But if Jesus says you can’t pray at your city council meeting, where else could you possibly pray? This time Jesus leads by example:

But he would withdraw to desolate places and pray. —Luke 5:16

In every gospel, Jesus heads off to the desert or the mountain to pray. That’s fine for him, but he never quite imagined his followers would eventually number in the billions. It really is impractical to start your governmental meeting with a quick trip to the desert.

The “Ceremonial” Argument

The 5-4 decision, by and for conservative Christians, claims that these prayers are acceptable since they are “ceremonial” and “part of the Nation’s heritage and tradition.”

As is often the case, these religious prayers or governmental references to God are claimed to be harmlessly “ceremonial” or “patriotic.” But yet at the same time the prayers are fiercely defended by the religious majority. So which is it? Are they negligibly religious or deeply meaningful and important to the believers?

It is just way too convenient that on this one issue these prayers and phrases are decreed to perfectly straddle the line between meaningful and meaningless. Meaningful enough to continue, but not meaningful enough for non-believers to complain about.

To get a sense of how “ceremonial” the Greece, NY prayers were, here are a few quotes from the prayers that were featured in Justice Kagan’s dissent:

Prayers evoking “the saving sacrifice of Jesus Christ on the cross,” “the plan of redemption that is fulfilled in Jesus Christ,” “the life and death, resurrection and ascension of the Savior Jesus Christ,” the workings of the Holy Spirit, the events of Pentecost, and the belief that God “has raised up the Lord Jesus” and “will raise us, in our turn, and put us by His side.”

The amicus brief from the Freedom from Religion Foundation reminds us that the American “traditions” of miscegenation and sodomy laws had been on the books for a ling time, but that “a longstanding practice can simply be a longstanding violation.”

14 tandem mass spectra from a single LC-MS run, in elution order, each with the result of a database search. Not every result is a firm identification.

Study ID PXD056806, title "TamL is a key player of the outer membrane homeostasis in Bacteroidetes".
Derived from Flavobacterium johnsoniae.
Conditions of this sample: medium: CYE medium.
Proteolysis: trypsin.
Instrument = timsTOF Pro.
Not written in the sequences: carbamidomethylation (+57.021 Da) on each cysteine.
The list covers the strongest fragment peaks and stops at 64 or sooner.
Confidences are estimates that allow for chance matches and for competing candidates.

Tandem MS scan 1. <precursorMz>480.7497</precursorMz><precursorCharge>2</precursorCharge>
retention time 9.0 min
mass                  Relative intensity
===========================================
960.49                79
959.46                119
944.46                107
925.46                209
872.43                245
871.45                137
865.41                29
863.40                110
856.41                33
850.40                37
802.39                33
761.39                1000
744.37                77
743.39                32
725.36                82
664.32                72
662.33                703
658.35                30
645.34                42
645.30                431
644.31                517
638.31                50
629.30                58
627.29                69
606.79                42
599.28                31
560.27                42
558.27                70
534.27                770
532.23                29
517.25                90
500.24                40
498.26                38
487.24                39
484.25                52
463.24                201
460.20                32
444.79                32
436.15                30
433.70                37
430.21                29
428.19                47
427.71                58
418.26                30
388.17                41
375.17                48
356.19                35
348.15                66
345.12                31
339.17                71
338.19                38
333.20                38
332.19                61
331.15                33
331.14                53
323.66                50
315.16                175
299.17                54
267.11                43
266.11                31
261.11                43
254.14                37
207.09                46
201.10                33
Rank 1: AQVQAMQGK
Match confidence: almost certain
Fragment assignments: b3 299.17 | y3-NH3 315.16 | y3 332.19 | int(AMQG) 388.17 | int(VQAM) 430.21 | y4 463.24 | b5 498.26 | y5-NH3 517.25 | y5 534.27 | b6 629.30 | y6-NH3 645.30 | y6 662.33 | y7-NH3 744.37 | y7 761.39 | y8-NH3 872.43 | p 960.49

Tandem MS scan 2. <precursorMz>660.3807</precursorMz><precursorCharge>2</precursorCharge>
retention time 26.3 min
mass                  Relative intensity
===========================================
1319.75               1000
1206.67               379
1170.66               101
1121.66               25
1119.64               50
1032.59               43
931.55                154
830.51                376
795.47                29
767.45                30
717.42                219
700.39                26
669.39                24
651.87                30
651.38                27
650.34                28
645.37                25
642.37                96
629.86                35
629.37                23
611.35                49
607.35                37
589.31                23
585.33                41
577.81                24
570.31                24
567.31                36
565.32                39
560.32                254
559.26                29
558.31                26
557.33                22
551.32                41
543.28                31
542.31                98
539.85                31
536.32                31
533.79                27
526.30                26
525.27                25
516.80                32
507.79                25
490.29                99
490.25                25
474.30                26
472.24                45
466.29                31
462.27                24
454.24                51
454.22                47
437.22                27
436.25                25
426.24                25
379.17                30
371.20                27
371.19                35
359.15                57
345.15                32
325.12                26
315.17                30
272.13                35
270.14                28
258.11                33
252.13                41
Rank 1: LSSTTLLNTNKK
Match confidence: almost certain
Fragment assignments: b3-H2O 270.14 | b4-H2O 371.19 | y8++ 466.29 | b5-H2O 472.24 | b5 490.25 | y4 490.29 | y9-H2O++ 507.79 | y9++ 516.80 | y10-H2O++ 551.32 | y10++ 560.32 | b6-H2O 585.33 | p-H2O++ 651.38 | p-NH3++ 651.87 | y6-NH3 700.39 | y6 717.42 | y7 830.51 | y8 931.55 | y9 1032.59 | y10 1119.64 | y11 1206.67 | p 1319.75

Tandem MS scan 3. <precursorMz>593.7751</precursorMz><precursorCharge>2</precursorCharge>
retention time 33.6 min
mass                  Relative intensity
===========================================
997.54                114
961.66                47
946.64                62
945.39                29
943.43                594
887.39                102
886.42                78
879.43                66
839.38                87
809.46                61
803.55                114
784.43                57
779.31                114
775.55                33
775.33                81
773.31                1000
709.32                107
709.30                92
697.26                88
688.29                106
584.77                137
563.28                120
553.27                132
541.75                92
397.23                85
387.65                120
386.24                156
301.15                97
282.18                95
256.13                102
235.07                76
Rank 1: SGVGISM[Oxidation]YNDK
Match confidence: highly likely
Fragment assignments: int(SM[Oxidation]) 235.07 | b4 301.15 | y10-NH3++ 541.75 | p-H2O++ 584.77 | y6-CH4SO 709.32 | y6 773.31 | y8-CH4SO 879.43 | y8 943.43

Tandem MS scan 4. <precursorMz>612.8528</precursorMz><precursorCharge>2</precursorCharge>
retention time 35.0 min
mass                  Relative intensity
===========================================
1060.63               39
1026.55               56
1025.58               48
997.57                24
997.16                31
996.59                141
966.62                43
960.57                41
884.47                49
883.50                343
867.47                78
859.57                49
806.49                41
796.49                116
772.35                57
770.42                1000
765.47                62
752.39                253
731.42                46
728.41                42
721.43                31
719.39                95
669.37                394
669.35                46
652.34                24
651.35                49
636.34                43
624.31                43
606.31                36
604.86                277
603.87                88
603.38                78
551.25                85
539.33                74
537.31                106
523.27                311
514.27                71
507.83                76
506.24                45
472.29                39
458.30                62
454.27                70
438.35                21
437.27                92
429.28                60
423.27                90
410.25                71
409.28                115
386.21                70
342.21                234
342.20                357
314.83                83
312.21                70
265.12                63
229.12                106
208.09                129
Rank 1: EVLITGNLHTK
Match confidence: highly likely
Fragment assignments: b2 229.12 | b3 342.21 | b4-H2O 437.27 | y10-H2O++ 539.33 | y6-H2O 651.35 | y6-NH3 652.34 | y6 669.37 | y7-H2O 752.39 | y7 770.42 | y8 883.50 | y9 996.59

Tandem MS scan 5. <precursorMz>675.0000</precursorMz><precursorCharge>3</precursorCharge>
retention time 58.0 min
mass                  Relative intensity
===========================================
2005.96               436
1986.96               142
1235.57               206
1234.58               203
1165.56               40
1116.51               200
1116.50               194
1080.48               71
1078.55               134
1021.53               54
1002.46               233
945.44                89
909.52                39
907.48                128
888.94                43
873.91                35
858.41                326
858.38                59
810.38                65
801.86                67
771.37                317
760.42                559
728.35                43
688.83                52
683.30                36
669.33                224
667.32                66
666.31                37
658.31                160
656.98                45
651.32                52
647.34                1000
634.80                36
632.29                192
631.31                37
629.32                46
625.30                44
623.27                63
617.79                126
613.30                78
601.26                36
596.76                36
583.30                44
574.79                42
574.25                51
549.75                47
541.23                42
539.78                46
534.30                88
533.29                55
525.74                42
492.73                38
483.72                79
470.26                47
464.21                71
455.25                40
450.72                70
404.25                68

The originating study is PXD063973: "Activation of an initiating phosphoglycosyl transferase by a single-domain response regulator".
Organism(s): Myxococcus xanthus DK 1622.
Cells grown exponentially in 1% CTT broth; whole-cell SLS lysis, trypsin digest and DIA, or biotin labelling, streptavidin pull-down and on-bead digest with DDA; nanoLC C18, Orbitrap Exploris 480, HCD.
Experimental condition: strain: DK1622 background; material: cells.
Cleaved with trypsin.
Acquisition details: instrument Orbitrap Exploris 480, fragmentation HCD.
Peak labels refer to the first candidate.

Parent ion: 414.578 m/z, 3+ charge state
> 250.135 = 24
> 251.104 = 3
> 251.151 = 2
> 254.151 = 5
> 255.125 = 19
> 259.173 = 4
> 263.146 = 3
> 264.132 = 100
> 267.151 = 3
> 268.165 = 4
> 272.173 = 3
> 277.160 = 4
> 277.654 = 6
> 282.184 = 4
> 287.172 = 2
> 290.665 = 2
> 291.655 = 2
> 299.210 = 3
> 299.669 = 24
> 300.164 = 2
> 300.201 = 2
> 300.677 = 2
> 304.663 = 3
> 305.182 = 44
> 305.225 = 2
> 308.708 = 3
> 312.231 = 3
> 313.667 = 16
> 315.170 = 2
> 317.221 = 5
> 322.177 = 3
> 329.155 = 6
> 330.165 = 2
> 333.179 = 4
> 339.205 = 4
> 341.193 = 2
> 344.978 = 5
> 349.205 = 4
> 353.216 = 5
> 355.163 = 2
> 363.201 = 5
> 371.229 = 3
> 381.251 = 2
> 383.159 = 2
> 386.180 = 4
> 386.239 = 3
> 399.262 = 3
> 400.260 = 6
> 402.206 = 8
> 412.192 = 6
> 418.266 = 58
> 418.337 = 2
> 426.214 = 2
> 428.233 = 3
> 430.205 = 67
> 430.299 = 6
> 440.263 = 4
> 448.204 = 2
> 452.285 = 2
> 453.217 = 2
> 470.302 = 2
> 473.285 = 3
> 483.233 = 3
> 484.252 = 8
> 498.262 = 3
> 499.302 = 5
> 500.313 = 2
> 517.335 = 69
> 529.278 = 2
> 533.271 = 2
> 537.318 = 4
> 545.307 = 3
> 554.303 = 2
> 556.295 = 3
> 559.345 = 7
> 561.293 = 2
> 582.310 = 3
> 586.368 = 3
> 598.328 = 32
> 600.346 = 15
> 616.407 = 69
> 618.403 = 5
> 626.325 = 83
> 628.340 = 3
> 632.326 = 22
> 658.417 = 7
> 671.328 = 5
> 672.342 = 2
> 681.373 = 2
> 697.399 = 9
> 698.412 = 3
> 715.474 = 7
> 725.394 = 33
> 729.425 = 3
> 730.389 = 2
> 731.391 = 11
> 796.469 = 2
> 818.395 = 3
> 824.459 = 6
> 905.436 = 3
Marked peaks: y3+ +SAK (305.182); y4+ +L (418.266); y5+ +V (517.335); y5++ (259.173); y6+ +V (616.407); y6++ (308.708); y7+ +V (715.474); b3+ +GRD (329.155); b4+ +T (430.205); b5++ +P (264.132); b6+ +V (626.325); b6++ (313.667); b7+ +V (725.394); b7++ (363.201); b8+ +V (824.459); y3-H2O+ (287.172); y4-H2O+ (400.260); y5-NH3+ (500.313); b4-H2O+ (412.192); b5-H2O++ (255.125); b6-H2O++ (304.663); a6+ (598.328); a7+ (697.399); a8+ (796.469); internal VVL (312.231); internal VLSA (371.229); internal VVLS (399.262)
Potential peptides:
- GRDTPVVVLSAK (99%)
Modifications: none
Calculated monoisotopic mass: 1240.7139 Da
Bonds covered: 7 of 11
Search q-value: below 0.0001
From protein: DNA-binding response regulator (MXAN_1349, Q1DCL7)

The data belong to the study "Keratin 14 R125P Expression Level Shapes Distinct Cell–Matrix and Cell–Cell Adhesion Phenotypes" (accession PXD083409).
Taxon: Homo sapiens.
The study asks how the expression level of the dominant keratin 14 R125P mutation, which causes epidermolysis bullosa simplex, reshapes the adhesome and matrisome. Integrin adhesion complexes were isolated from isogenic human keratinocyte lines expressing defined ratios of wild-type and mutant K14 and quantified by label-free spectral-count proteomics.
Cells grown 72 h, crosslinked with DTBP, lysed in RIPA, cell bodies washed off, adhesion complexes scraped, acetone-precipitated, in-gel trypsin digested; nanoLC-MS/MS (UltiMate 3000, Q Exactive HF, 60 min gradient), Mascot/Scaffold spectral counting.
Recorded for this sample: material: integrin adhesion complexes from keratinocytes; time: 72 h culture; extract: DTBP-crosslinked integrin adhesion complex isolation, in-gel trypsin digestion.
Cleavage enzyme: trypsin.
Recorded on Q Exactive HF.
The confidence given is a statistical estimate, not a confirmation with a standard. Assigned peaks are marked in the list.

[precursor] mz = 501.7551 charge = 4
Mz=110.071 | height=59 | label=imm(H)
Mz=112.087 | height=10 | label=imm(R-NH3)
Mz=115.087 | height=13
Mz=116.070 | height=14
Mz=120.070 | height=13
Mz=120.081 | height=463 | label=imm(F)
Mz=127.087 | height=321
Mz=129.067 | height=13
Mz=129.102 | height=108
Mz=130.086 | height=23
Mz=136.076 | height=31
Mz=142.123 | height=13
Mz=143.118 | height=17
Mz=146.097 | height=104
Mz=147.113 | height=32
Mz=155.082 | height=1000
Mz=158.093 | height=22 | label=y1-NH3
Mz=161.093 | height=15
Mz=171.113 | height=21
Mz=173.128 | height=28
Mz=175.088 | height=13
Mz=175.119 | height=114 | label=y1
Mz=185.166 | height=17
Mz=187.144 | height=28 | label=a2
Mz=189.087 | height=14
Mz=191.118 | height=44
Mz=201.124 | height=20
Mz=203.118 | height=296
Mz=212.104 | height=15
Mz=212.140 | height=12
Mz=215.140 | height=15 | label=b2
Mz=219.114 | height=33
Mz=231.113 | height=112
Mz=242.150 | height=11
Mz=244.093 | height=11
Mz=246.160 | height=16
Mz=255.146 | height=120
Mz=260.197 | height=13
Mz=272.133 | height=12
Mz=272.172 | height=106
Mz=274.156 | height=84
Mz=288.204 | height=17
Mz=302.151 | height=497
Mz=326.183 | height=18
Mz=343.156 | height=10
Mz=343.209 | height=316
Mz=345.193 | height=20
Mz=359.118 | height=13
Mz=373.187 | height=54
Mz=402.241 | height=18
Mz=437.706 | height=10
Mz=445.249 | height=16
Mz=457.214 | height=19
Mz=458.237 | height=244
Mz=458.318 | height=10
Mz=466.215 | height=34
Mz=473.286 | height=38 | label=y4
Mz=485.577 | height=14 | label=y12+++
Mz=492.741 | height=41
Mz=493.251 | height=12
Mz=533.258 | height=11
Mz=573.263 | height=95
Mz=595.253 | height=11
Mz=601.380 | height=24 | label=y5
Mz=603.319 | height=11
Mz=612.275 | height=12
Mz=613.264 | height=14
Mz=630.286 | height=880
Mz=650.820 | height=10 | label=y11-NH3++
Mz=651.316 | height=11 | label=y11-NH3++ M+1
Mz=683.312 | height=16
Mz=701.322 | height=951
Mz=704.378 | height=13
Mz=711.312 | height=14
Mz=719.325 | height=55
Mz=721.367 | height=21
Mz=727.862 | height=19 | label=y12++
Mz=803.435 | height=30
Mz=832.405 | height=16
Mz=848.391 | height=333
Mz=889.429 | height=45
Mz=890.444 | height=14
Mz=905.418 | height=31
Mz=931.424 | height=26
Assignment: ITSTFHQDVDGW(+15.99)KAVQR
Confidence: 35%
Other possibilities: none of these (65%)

“We do it that way because we’ve always done it that way” leads to this reasoning from Warren Burger’s 1986 (!) Bowers v. Hardwick opinion:

[H]omosexual conduct ha[s] been subject to state intervention throughout the history of Western civilization. Condemnation of those practices is firmly rooted in Judeao-Christian moral and ethical standards. . . . To hold that the act of homosexual sodomy is somehow protected as a fundamental right would be to cast aside millennia of moral teaching.

Religious Lack of Empathy

Why then are so many (though definitely not all!) Christians unwilling or unable to imagine how it would feel to be a religious outsider when public prayers are being said?

With any religion, just like with any sports team, there is an in-group who shares your core beliefs, and an out-group who doesn’t. What always amazes me is the callous attitude some believers have about the effect of their public prayers on their fellow citizens who don’t share their religious beliefs. What kind of religion does not teach and foster empathy, the ability and willingness to put yourself in someone else’s shoes and see the world from their perspective? Either that message just does not get through to some congregants, or some churches don’t see it as a priority.

The Massachusetts Supreme Court ruled this month that the phrase “under God” could stay in the Pledge of Allegiance when public school students are told to recite it. Again, their attitude toward these children is fairly callous: “Participation is entirely voluntary,” as if to assume there is no downside for a child who sits out the Pledge of Allegiance on religious or constitutional grounds.

Which brings us to Bible Funmentionables’ Core Principle #3: If your religion makes you a better person—more empathetic, understanding and accepting of others—then great! If your religion allows or encourages you to be hateful, self-righteous, and intolerant of your fellow human beings who are just trying to get along on this planet, you may have missed the point of your religion entirely.

Michael Morris is the author of Bible Funmentionables: A Lighthearted Look at the Wildest Verses You’ve NEVER Been Told!, which features all of the shocking and hilarious verses that your minister, rabbi, or charismatic cult leader is afraid to preach.

Would Jesus Tebow?

Tim Tebow sporting a brand new eye black tract (artist’s rendering).*

To take a knee and pray, in a public place, ideally with cameras rolling, (Tebowing as it’s known), is easily the most colorful Christian craze of 2011.